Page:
Powerful eruption at Etna volcano, heavy ash emissions to 10 km (32 800 feet) a.s.l., Italy


Strombolian activity at Etna's Southeast Crater resumed early February 10, 2022, and reached full paroxysmal phase by the end of the day, with lava fountains 500 – 600 m (1 600 – 2 000 feet) tall, lava flows to southwest and southeast, and eruptive column up to 10 km (32 800 feet) above sea level. The Aviation Color Code was raised from Yellow to Orange at 04:16 and to Red at 18:59 UTC.

Volcanic tremor reached moderate levels at 01:30 UTC and continued with a growing trend. The source was located under Southeast Crater at a depth of approximately 3 km (1.8 miles) above sea level. Infrasonic activity localized at Southeast Crater also saw an increase at the time, INGV-OE reported.1

The tremor reached elevated levels around 13:30 UTC, followed by moderately long lava flows to the SW and W at 14:20 UTC.

Strombolian activity increased notably at around 16:00 UTC, with lava flows reaching an estimated altitude of approximately 2.9 km (1.8 miles) a.s.l.

While Etna is not famous for producing pyroclastic flow, three streams were recorded yesterday — at 20:40, 21:19 and 21:26 UTC. The first two streams traveled a few hundred meters toward Valle del Bove while the third headed toward the south, also for a few hundred meters.

YouTube video

Etna on February 11, 2022. Credit: Copernicus EU/Sentinel-2, Antonio Vecoli, TW

Lava fountaining — the first paroxysmal eruptive episode of the year — started at around 20:40 and lasted until 23:19 UTC, with strong ash emissions to 10 km (32 000 feet) a.s.l. at the top, drifting W.

Geological summary

Mount Etna, towering above Catania, Sicily's second-largest city, has one of the world's longest documented records of historical volcanism, dating back to 1500 BCE.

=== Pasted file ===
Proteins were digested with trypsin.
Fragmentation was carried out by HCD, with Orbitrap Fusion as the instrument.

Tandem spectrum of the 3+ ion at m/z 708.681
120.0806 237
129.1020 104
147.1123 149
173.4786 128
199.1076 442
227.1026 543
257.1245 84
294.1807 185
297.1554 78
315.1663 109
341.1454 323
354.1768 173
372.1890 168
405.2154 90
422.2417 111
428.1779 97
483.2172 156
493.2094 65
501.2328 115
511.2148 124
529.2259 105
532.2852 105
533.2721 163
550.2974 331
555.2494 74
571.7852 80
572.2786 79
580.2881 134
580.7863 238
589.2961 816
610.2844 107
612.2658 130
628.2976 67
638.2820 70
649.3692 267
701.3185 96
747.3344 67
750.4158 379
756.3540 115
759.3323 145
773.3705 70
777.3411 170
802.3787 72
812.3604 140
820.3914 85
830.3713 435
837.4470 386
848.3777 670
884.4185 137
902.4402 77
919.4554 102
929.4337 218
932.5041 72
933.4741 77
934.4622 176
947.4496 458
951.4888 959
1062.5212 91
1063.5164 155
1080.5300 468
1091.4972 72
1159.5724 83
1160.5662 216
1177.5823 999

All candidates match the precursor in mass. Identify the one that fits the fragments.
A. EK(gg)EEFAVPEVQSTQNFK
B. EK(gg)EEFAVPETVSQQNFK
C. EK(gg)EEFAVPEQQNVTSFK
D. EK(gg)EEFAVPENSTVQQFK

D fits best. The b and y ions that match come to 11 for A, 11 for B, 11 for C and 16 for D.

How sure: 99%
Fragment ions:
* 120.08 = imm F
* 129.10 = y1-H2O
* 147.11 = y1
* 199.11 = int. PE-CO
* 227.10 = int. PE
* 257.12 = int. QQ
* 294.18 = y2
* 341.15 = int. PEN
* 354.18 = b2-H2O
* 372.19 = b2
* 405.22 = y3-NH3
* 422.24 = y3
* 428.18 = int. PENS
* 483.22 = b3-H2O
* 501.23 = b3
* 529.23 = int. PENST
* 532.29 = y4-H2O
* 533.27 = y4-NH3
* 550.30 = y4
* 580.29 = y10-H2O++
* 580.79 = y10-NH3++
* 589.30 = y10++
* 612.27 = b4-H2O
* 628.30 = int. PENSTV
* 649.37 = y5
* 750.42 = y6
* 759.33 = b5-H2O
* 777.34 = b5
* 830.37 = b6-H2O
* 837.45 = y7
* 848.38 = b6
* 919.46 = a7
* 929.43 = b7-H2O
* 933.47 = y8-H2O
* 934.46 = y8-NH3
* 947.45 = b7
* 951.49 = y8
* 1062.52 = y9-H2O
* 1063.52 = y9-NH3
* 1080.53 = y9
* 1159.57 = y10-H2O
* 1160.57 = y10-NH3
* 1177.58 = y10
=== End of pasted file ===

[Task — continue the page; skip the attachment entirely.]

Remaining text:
Historical lava flows of basaltic composition cover much of the surface of this massive volcano, whose edifice is the highest and most voluminous in Italy.

The Mongibello stratovolcano, truncated by several small calderas, was constructed during the late Pleistocene and Holocene over an older shield volcano. The most prominent morphological feature of Etna is the Valle del Bove, a 5 x 10 km (5.1 x 6.2 miles) horseshoe-shaped caldera open to the east.

Two styles of eruptive activity typically occur at Etna. Persistent explosive eruptions, sometimes with minor lava emissions, take place from one or more of the three prominent summit craters, the Central Crater, NE Crater, and SE Crater (the latter formed in 1978).

Flank vents, typically with higher effusion rates, are less frequently active and originate from fissures that open progressively downward from near the summit (usually accompanied by strombolian eruptions at the upper end).

Cinder cones are commonly constructed over the vents of lower-flank lava flows. Lava flows extend to the foot of the volcano on all sides and have reached the sea over a broad area on the SE flank.2


1 Communicate attivita vulcanica – INGV-OE – February 10, 2022

2 Etna – Geological summary – GVP

Featured image credit: INGV/Boris Behncke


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